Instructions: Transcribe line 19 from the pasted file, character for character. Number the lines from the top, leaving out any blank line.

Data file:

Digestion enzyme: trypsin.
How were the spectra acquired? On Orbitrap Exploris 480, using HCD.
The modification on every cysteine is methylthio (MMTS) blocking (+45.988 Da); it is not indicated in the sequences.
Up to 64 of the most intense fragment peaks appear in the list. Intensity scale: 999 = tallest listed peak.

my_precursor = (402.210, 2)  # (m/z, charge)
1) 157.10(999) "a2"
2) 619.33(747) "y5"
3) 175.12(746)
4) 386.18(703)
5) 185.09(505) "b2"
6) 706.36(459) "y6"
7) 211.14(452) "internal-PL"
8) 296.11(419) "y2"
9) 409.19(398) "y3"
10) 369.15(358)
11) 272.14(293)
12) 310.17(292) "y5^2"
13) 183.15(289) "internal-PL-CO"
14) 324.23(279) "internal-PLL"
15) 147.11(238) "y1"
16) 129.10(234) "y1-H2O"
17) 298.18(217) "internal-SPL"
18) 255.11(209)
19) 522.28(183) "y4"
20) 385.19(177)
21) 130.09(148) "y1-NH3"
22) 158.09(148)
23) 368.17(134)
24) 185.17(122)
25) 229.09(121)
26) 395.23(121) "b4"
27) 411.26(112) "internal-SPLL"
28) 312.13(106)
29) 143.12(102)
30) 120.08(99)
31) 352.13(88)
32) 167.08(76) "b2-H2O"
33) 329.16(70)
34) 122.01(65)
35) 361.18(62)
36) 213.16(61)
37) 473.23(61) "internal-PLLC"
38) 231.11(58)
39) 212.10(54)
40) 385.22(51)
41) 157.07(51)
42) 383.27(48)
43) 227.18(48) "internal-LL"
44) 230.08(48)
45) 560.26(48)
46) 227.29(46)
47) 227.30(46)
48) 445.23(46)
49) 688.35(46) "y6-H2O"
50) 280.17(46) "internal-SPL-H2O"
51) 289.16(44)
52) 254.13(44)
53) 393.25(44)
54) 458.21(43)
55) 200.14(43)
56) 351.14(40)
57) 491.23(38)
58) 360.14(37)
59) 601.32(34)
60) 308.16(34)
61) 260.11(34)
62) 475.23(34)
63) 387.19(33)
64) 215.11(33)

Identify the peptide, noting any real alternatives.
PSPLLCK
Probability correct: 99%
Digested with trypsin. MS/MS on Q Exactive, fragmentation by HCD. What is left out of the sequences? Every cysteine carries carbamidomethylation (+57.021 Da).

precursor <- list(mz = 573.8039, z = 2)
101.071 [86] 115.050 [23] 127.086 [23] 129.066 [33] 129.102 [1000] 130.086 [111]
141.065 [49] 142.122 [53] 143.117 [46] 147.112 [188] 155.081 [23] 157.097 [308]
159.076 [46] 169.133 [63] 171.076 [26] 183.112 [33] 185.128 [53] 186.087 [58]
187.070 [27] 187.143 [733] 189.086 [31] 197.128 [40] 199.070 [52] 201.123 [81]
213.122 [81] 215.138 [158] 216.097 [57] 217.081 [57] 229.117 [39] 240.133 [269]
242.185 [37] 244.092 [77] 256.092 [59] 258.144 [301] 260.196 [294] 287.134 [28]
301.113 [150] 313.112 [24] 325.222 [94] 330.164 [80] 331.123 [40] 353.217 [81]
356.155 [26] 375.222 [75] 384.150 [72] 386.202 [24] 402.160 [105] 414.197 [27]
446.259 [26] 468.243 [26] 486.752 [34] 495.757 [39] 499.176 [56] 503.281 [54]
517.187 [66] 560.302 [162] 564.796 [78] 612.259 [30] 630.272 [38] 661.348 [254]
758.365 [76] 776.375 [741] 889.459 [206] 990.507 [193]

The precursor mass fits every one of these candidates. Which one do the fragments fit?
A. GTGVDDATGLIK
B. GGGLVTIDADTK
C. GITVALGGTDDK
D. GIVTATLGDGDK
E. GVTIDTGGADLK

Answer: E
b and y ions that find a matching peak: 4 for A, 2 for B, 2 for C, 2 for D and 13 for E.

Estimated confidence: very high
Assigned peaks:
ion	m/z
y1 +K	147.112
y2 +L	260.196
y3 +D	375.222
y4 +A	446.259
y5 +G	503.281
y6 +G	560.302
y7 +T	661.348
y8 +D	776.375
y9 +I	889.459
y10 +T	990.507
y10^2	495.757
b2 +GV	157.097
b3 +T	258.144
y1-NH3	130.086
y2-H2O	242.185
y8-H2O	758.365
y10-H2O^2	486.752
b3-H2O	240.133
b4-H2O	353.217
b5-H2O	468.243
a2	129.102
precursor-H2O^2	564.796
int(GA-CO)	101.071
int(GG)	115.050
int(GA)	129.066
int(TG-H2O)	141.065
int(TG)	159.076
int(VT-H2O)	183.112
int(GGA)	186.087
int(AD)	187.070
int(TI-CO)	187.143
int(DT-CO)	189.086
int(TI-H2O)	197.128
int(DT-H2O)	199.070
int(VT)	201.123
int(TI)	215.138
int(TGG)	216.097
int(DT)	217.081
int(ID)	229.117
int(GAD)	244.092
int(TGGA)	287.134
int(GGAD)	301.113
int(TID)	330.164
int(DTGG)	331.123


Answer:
14) 324.23(279) "internal-PLL"